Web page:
|By Admin1 (admin) on Tuesday, January 14, 2003 - 5:47 pm: Edit Post|
Jessica Deanna Dold: Pre-Mongolia Me
Jessica Deanna Dold: Pre-Mongolia Me
I think most of the people checking this site know me, but just for old time's sake, for those that don't know me(though we can truly never know anyone-even ourselves) and to answer questions, I've written this page:
Hello. My name is Jessica Deanna Dold. I was born in Fort Bragg June 8, 1976. I grew up in Milpitas, CA with my mother, father, and one brother, David. Then my parents and I moved up to Pope Valley, CA two days after I graduated from High School in 1994. I went to St. Mary's College and graduated in May of '99 with a Bachelor of Arts in Integral Liberal Arts. I loved my college experience, and all the people I met there. They have helped me learn about myself and gain enough self confidence so that I am able to do such things as travel to an unknown world to live.
I joined the Peace Corps because I have always had a drive to volunteer. You get so much more out of the experience than you would if being paid. I slowly decided on teaching ESL. It started with an interest in linguistics. I started thinking about my senior thesis on Logos freshman year. Then I tutored(mostly drank tea and talked with) a Russian couple in Walnut Creek(my "Russian Parents"). I currently tutor three Spanish speaking women in English through the library. I love the interaction with language that teaching it as a second language provides. I'd wanted to be a teacher since fourth grade, but had been steered away from the career by my teacher at the time. I tried to have many other goals, but when looking for a college to study philosophy, I found Integral. It was my niche and is very supportive of producing teachers, or lifetime learners who can find solace and an ability to have some income by becoming teachers. I respected my teachers, in college and some earlier ones, and I only hope I am able to give so much to my own students.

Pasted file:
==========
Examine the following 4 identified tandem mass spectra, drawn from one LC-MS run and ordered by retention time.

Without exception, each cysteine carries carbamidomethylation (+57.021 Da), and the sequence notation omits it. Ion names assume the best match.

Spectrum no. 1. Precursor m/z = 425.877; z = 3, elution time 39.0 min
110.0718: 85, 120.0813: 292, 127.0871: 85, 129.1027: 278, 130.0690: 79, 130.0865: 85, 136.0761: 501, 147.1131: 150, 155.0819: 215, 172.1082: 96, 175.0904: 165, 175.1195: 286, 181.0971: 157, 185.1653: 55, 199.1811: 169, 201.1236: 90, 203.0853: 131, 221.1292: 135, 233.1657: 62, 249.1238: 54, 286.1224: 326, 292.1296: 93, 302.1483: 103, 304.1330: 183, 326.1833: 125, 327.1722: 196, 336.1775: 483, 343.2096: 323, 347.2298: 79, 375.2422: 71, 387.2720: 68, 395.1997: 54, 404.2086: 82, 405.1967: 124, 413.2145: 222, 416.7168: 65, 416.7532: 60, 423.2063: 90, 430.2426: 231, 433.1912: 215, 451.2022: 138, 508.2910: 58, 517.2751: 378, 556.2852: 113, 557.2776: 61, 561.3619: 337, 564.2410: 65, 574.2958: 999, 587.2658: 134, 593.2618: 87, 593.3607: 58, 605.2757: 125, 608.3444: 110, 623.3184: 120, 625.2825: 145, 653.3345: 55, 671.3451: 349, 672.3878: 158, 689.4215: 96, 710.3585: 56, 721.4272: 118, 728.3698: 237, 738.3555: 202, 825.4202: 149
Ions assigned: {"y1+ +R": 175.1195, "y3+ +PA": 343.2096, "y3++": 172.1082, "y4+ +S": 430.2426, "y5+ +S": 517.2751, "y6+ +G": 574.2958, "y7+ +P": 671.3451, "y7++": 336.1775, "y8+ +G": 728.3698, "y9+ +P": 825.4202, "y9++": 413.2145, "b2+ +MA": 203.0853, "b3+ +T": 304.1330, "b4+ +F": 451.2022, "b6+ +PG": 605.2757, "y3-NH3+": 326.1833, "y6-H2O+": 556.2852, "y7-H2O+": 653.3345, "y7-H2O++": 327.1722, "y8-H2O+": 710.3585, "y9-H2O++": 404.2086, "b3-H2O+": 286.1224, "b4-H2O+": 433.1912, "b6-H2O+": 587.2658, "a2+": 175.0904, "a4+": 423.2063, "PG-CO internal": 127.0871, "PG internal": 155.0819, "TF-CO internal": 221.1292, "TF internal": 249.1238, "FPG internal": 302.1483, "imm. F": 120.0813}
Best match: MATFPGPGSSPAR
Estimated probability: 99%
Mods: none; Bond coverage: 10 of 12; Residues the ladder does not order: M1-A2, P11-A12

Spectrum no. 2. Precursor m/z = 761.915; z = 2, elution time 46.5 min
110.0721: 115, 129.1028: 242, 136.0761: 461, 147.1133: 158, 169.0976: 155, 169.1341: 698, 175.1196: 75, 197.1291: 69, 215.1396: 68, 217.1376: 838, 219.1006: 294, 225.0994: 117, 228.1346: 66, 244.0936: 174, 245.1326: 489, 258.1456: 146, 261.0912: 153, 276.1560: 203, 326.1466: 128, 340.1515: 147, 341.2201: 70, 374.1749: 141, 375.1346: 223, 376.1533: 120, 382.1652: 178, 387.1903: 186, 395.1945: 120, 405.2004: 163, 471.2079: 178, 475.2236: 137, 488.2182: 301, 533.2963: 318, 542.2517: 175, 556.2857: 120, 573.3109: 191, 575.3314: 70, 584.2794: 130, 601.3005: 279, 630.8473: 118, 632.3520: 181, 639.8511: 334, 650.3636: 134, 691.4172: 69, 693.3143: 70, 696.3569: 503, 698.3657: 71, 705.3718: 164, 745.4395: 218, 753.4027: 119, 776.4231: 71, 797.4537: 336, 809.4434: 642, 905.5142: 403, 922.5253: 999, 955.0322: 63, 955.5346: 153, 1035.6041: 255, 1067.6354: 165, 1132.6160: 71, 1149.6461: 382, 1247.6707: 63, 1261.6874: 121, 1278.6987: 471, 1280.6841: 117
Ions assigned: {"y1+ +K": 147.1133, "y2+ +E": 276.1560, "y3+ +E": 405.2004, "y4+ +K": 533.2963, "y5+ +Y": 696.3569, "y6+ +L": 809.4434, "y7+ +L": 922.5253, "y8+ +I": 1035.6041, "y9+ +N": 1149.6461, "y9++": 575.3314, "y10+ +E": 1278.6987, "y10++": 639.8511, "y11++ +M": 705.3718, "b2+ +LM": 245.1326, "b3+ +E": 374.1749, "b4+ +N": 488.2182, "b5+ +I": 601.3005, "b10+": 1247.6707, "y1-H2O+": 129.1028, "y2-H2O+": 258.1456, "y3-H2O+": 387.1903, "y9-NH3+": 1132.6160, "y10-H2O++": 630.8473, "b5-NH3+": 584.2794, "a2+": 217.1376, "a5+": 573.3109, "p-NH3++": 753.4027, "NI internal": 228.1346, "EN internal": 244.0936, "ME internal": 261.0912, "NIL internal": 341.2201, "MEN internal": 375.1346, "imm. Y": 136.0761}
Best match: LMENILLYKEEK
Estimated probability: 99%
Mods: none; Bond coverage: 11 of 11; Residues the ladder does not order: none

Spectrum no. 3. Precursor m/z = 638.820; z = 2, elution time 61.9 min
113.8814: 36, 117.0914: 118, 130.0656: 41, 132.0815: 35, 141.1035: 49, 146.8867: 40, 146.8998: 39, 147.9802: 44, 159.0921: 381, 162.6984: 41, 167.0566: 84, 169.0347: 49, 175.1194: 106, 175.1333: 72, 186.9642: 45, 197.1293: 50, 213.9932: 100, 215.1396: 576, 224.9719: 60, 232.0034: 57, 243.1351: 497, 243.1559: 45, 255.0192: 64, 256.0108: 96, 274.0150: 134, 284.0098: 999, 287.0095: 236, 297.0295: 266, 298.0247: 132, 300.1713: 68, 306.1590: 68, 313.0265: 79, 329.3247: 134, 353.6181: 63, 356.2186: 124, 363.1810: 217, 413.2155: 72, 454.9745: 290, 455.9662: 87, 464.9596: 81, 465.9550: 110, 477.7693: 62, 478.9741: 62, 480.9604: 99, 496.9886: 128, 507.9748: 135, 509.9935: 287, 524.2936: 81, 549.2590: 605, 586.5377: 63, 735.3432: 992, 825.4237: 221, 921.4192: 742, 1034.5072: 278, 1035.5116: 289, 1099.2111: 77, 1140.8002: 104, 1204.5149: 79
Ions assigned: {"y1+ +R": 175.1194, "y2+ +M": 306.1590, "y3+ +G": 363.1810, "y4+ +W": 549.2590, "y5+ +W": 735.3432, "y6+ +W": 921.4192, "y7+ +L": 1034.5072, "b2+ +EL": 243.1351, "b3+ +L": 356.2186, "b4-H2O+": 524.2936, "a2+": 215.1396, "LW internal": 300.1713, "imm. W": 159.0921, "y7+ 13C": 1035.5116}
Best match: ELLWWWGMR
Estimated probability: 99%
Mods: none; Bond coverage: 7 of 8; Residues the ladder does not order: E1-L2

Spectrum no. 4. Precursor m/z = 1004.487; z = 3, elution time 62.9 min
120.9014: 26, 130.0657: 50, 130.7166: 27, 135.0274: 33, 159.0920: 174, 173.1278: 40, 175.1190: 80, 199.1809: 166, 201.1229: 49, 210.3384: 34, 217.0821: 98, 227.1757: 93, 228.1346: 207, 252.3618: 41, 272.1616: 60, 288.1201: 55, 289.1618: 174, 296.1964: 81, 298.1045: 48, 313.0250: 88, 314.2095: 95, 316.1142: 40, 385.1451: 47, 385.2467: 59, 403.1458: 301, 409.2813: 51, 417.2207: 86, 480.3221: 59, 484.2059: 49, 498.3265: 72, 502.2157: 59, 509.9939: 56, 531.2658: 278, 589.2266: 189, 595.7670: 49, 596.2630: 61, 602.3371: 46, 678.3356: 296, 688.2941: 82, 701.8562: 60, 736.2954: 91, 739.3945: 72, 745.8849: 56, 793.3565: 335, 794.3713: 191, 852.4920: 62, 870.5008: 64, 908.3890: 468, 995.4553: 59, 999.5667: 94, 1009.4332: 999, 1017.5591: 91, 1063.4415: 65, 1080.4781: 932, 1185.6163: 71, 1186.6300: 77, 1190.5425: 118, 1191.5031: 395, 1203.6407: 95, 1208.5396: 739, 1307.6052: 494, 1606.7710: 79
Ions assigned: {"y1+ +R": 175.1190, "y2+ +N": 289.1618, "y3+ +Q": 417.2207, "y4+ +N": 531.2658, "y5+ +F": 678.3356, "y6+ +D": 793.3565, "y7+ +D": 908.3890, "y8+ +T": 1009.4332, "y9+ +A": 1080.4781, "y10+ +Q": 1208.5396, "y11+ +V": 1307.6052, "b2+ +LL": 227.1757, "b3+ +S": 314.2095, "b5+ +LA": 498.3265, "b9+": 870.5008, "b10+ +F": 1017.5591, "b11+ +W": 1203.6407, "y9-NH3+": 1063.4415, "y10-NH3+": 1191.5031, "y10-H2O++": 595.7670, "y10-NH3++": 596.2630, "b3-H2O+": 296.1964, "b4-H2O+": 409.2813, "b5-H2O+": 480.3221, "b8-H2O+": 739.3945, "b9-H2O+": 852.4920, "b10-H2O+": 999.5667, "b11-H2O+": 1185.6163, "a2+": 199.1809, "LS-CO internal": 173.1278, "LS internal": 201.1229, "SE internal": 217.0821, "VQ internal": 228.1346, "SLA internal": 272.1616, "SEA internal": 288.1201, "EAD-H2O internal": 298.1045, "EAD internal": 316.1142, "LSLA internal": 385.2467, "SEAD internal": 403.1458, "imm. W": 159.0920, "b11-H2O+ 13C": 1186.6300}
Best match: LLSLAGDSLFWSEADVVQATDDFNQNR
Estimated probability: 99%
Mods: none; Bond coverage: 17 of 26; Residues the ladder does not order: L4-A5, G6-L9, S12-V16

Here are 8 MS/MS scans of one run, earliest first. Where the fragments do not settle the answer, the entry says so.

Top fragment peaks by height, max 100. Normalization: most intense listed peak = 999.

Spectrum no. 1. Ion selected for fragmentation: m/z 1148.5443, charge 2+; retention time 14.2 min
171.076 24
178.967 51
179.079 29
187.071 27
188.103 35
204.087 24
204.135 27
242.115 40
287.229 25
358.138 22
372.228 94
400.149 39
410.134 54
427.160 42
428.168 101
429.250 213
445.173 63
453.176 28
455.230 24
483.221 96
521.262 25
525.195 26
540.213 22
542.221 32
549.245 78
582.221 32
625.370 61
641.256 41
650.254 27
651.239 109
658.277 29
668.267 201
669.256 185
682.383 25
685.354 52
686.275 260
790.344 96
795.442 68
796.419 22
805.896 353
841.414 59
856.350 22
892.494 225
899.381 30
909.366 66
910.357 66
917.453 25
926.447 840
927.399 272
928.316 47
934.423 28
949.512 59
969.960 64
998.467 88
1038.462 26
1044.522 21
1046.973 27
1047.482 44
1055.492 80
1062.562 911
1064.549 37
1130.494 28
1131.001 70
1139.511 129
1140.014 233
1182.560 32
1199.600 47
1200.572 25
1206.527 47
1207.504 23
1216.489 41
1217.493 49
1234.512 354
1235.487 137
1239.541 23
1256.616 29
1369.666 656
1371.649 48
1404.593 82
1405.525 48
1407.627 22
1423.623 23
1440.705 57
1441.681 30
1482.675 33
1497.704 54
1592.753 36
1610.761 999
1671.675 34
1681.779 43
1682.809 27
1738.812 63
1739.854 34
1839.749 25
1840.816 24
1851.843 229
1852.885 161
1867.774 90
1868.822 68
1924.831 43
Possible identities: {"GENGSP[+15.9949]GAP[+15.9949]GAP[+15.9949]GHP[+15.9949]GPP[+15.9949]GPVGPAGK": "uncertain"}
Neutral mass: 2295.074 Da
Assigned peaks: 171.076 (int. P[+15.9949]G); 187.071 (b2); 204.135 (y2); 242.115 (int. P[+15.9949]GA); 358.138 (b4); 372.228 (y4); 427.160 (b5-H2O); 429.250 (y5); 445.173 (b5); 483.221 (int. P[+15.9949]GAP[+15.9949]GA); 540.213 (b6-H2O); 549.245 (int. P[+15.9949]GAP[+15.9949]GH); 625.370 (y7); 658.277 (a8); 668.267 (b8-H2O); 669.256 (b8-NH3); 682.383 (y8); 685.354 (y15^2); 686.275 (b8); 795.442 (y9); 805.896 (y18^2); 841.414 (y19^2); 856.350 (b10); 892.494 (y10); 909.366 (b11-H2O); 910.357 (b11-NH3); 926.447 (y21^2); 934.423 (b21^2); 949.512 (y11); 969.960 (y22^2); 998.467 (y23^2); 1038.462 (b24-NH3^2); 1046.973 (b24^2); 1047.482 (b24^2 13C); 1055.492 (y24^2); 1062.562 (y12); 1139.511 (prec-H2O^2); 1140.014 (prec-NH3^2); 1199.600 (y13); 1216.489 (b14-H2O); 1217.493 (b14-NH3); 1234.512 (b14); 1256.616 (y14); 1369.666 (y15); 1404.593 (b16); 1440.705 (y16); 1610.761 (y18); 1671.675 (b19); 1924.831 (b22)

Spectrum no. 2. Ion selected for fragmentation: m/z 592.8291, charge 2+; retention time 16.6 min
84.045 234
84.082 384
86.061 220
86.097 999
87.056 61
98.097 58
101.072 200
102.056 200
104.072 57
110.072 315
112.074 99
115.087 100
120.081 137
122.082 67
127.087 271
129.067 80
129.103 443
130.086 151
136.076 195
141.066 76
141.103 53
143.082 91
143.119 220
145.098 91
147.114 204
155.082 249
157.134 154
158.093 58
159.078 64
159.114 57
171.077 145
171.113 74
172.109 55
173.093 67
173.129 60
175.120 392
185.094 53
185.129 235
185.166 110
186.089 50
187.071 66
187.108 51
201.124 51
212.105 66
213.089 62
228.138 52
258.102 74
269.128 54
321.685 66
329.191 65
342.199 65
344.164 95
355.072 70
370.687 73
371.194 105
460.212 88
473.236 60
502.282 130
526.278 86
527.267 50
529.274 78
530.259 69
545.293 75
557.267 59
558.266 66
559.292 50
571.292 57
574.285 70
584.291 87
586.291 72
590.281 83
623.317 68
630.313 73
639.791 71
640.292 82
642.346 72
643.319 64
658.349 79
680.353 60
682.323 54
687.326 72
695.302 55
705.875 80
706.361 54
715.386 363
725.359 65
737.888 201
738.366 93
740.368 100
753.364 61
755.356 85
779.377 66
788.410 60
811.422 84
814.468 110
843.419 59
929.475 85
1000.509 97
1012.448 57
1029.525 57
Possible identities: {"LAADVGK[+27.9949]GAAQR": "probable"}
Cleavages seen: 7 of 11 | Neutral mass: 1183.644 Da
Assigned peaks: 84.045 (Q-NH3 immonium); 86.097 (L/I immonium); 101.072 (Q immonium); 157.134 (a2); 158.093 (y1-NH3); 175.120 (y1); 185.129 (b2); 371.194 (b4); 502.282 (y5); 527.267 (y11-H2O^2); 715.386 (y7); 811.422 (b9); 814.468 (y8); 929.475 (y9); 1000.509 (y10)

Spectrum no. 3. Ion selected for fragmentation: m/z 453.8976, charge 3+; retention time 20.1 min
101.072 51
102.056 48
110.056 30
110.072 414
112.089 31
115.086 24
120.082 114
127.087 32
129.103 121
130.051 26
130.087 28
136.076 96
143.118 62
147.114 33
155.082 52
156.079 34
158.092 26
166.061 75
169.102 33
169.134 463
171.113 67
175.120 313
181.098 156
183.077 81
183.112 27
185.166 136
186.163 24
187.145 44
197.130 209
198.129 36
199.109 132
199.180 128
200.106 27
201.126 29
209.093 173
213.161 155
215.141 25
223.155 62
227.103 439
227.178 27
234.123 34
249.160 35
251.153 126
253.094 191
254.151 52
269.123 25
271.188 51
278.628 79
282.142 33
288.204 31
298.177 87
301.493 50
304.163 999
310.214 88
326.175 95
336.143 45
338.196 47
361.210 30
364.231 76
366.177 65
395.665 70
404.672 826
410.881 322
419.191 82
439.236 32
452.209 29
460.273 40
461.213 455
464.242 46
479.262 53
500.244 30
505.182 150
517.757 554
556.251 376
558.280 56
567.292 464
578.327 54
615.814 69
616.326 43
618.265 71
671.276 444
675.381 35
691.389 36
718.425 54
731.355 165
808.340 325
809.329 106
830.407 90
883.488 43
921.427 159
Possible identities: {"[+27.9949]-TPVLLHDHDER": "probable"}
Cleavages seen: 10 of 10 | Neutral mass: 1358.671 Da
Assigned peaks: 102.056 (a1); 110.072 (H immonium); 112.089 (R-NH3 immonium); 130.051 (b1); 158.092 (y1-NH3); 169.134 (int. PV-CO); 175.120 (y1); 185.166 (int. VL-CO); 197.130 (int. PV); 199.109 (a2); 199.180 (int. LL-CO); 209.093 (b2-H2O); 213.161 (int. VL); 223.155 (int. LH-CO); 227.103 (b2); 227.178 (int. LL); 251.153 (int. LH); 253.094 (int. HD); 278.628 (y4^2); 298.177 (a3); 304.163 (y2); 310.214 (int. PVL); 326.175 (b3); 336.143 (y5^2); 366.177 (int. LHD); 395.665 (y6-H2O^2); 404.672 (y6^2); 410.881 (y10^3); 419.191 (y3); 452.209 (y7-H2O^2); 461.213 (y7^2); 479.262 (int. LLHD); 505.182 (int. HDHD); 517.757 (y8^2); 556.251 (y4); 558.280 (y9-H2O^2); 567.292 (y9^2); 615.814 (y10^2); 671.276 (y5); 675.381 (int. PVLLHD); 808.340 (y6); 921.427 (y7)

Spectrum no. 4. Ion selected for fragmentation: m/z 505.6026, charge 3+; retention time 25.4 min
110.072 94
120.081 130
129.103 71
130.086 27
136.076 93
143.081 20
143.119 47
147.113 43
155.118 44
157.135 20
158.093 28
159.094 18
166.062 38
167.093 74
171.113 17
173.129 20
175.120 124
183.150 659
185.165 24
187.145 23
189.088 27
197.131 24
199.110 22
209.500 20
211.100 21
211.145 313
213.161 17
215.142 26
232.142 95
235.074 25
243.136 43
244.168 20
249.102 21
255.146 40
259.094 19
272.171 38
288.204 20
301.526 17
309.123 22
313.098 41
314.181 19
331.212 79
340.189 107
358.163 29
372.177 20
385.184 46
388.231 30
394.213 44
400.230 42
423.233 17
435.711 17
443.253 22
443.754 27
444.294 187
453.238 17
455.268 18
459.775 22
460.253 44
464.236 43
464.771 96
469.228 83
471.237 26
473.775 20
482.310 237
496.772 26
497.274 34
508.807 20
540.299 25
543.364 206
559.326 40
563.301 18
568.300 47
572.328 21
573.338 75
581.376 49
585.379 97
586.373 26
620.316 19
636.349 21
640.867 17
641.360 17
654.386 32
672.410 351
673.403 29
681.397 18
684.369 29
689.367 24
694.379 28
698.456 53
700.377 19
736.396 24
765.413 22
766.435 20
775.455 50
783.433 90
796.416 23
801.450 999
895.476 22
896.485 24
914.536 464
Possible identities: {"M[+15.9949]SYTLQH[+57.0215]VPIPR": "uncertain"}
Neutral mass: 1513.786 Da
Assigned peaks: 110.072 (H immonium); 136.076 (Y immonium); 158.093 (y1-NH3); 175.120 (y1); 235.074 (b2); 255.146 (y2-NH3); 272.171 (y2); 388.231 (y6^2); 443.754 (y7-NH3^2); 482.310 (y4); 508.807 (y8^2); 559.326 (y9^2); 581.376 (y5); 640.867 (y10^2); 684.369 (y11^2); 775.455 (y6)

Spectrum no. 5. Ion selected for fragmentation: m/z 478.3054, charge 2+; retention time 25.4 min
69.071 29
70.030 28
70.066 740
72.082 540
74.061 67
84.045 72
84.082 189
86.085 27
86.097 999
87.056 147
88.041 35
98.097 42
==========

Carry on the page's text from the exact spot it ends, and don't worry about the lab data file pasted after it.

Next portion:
I chose the Peace Corps because of the nice neat little package they provide. Other teaching companies didn't seem to offer the continued emotional, physical, and financial support. Peace Corps will allow me to travel to another world. I've always had itchy feet to travel. I will, and have a desire to, be challenged to my utmost. They provide me with educational, cultural, and language training the first three months while I get to live with a host family. This will allow for a gradual easing into the country, reducing the fumbling I'll do on my own. Throughout my service, and even when I return home, there is a community of support if I should need it. The thing I worry about the most will be the loneliness. It will be like dying of thirst out in the ocean. From what I've heard, the people in Mongolia are very nice, but I will be living in a fishbowl. Only after the first year will I feel like I'm no longer a complete outsider. Hence the information for you to contact me is provided.**hint*hint**